All about flooble | fun stuff | Get a free chatterbox | Free JavaScript | Avatars    
perplexus dot info

Home > Just Math
Equality for all (Posted on 2012-07-29) Difficulty: 3 of 5
A number of students sit in a circle while their teacher gives each student an even number of candies.

When the teacher blows a whistle, each student simultaneously gives half of his or her own candies to the neighbor on the right.

Any student who ends up with an odd number of pieces of candy gets one more piece from the teacher.

Show that no matter how many pieces of candy each student has at the beginning, after a finite number of iterations of this transformation all students have the same number of pieces.

No Solution Yet Submitted by Ady TZIDON    
Rating: 3.6667 (3 votes)

Comments: ( Back to comment list | You must be logged in to post comments.)
the greedy teacher algorithm Comment 3 of 3 |
(In reply to re: Forced Equality (Possible Spoiler) by Steve Herman)

At the start, all students(i) have an positive even number of candies or (ii) at least one has 0 candies.

Assume the former, and let the number of candies held by the student(s) with the least be 2x. Of this 2x, the student, say Ady, places x to one side, and passes x, receiving at least x in return. And so on and so on. Eventually, at least the first x must come back to Ady, probably dirty and sticky from being passed around so much. Meanwhile, Ady has never had to touch the second x, since he's always had at least that many handed-on candies to pass on himself.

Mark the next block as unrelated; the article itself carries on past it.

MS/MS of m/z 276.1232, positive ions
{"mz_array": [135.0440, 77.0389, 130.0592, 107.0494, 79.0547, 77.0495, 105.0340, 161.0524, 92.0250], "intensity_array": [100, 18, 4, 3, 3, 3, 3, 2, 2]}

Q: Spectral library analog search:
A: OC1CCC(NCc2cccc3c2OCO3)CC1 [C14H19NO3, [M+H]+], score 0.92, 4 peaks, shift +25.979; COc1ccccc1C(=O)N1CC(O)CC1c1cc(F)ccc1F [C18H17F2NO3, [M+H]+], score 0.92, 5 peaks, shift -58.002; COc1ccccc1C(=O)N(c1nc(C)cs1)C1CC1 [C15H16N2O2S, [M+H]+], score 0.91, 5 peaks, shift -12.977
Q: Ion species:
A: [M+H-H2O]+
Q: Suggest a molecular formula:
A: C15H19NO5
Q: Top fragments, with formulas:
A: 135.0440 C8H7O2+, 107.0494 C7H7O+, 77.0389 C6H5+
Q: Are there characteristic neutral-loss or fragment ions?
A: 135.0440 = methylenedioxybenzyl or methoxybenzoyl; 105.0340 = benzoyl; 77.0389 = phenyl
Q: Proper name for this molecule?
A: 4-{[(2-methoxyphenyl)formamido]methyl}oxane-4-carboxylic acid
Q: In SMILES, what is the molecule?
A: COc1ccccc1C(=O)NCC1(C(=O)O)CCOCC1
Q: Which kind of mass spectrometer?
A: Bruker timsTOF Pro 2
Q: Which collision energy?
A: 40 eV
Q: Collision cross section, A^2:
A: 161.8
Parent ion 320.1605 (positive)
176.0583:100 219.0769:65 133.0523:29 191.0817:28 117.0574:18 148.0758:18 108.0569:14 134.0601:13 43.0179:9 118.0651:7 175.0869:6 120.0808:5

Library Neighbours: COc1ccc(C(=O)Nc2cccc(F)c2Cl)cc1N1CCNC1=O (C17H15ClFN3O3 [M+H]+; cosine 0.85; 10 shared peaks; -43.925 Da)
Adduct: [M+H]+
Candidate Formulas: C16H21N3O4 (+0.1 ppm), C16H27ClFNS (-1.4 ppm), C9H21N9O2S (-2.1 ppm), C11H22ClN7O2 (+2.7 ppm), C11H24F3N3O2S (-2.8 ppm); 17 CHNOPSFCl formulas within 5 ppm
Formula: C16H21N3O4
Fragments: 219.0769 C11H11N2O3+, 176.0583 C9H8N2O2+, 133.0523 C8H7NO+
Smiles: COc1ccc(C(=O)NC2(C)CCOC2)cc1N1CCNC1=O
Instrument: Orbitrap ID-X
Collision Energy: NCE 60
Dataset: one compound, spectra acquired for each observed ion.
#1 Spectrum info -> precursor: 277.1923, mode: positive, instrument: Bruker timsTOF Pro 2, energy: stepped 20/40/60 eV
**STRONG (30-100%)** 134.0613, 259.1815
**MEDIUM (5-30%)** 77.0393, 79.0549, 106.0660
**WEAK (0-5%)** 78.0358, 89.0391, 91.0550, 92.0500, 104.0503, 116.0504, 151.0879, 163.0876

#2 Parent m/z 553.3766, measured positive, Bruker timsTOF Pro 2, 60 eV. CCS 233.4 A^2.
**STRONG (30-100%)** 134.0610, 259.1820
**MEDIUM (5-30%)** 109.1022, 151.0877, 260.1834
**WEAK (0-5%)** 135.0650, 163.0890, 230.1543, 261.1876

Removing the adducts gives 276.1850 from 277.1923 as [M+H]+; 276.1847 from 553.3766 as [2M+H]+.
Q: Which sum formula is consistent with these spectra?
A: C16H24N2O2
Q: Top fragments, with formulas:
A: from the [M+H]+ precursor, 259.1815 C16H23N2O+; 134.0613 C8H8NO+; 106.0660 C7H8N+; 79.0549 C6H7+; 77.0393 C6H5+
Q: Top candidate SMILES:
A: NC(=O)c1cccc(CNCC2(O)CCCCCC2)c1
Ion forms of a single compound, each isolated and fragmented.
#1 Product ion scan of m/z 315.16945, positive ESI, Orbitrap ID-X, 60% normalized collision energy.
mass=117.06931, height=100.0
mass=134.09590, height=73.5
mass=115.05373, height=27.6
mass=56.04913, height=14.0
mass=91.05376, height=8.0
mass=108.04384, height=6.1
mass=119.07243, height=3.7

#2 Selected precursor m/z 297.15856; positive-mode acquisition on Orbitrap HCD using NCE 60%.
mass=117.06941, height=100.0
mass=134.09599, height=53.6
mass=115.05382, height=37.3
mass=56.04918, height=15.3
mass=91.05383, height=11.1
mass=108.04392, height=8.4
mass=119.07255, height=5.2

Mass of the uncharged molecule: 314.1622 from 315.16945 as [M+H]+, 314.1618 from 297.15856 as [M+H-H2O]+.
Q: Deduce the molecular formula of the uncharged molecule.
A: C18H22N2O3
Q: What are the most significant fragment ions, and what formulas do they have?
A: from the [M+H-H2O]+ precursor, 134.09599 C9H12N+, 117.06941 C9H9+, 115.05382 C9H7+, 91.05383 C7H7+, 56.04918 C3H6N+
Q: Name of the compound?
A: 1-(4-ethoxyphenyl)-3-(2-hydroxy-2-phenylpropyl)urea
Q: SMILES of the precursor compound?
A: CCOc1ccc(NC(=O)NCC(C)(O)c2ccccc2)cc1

So let's just take away all of Ady's candies at the start, and to be fair, take away the same amount of everyone else's, calling them, say, 'matched candies'. Now we have case (ii). If everyone else has more candies than Ady, then everyone will end up with at least 1 after passing, which the teacher could round up to 2, but why bother, because she is immediately going to take those 2 candies away from every student, as she did with Ady's earlier, since they are also 'matched candies'.

Repeat this process until, sooner or later, 2 or more adjacent students are without candies. But it makes no difference because the first candiless student receives at least 1, to which the teacher adds another, then on the next round he passes one of these onto the next candiless student and so on until all students have at least 1.

Then the teacher swoops again to remove all the 'matched candies'. Finally a situation is reached where all students have zero candies and the teacher, while consuming all the candies, explains to them that they have just learnt an important lesson about life.


Edited on July 30, 2012, 2:12 pm
  Posted by broll on 2012-07-30 14:03:06

Please log in:
Remember me:
Sign up! | Forgot password

Search body:
Forums (0)
Newest Problems
Random Problem
FAQ | About This Site
Site Statistics
New Comments (1)
Unsolved Problems
Top Rated Problems
This month's top
Most Commented On

Copyright © 2002 - 2018 by Animus Pactum Consulting. All rights reserved. Privacy Information